The Scrabble Game, Jan 1st 1983

The exhibition was originally conceived as a single-venue show at the Heong Gallery and the work shown there provides important additional material, crisply laid out and nicely encapsulating the white cube experience (compare and contrast the two venues). Here Hockney is freed from the trappings of the past and his work feels fresher. The far wall of the gallery is well used, with the large and imposing photographic drawing Viewers looking at a Ready-made with Skull and Mirrors perfectly situated and luring us in, and three of his joiners – photographic collages composed of hundreds of single images – are also particularly relevant in the context of this show.

But the stand-out piece is a video of Hockney sharing his analysis of a 17th-century Chinese scroll painting by Wang Hui. Forget the nadir of the exhibition poster, this is where we see the true David Hockney, erudite, playful and insightful. And at the conclusion of the video, he frames the whole Renaissance obsession with single points of view as a religious paradox in which, like train tracks vanishing to infinity, the viewer and God can never meet. By contrast, alternative forms of perspective require the viewer to be inside the painting, effectively alongside God: an immanent and pantheistic world view. This is what Hockney calls ‘The Theology of Perspective’ and this video leaves us in no doubt that he is its high priest. (Might some kind of pantheism also be the best lens through which to consider Hockney’s late blossoming landscapes?).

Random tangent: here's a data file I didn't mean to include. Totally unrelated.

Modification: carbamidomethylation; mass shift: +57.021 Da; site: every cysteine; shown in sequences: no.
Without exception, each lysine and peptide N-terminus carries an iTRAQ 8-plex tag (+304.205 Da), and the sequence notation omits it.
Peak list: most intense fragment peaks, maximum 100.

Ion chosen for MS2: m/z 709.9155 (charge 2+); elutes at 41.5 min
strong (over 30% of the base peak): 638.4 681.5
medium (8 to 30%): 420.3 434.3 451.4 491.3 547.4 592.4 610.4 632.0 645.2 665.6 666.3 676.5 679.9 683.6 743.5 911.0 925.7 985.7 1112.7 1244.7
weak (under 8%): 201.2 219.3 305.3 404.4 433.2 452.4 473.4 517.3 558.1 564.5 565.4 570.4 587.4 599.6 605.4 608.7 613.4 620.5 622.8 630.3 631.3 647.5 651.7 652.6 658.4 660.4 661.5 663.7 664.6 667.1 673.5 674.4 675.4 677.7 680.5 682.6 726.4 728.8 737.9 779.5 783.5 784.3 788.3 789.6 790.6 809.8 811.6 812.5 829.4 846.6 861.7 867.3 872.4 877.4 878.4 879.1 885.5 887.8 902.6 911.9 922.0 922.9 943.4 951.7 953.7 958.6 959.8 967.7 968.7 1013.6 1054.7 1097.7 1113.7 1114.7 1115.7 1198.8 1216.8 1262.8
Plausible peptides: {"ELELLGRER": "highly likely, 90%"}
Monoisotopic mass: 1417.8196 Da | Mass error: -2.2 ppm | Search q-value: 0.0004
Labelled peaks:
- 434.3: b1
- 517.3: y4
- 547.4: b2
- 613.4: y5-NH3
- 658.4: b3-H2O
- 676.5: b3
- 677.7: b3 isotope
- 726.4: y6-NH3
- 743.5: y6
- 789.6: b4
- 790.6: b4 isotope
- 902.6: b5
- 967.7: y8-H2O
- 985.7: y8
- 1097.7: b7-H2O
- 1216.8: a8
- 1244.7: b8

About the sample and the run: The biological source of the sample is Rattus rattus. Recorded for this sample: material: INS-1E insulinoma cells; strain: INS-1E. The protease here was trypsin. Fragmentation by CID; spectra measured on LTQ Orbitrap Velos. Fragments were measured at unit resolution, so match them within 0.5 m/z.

Woldgate Woods, Winter, 2010

In the final gallery of the Fitzwilliam museum we are invited to consider Hockney’s 9 screen video work Woldgate Woods, Winter, 2010 in the company of another of Hockney’s heroes, Claude Monet. This video work is utterly mesmerising, and combines all of David Hockney’s core themes: the fracturing of perspective, the beauty of the natural world, and the exploitation of technology to create the effect. I defy anyone to say that this does not capture, in only two dimensions, the essence of what it is to see, to experience, and to be in the world. As Paul Cezanne said, speaking of Monet, Hockney may be “only an eye, but my God, what an eye”.

17th April 2020, No. 2

For some, David Hockney will always be too simplistic, for others, the conversation has moved on and his agenda is no longer relevant. But every generation needs at least one artist who unashamedly reminds us of the pleasures (and importance) of simply looking and who challenges us to really see, and we should be grateful to have ours.

David Hockney, take a bow.


Image credits:
David Hockney
“Viewers Looking at a Ready-made with Skull and Mirrors” 2018
Photographic drawing
© David Hockney
assisted by Jonathan Wilkinson

David Hockney
“Self Portrait, 22nd November 2021”
Acrylic on canvas
© David Hockney

David Hockney
“Le Parc des Sources, Vichy” 1970
Acrylic on Canvas
© David Hockney
Photo: Fabrice Gibert
Devonshire Collections

David Hockney
“After Hobbema (Useful Knowledge) 2017”
Acrylic on 6 canvases
© David Hockney
Photo Credit: Richard Schmidt

David Hockney
“The Scrabble Game, Jan. 1st 1983”
Photographic collage. Edition of 20.
© David Hockney
Photo Credit: Richard Schmidt

David Hockney
“Woldgate Woads, Winter, 2010”
9 digital videos synchronised and presented on 9 monitors to comprise a single artwork
© David Hockney

David Hockney
“17th April 2020, No. 2”
iPad painting
© David Hockney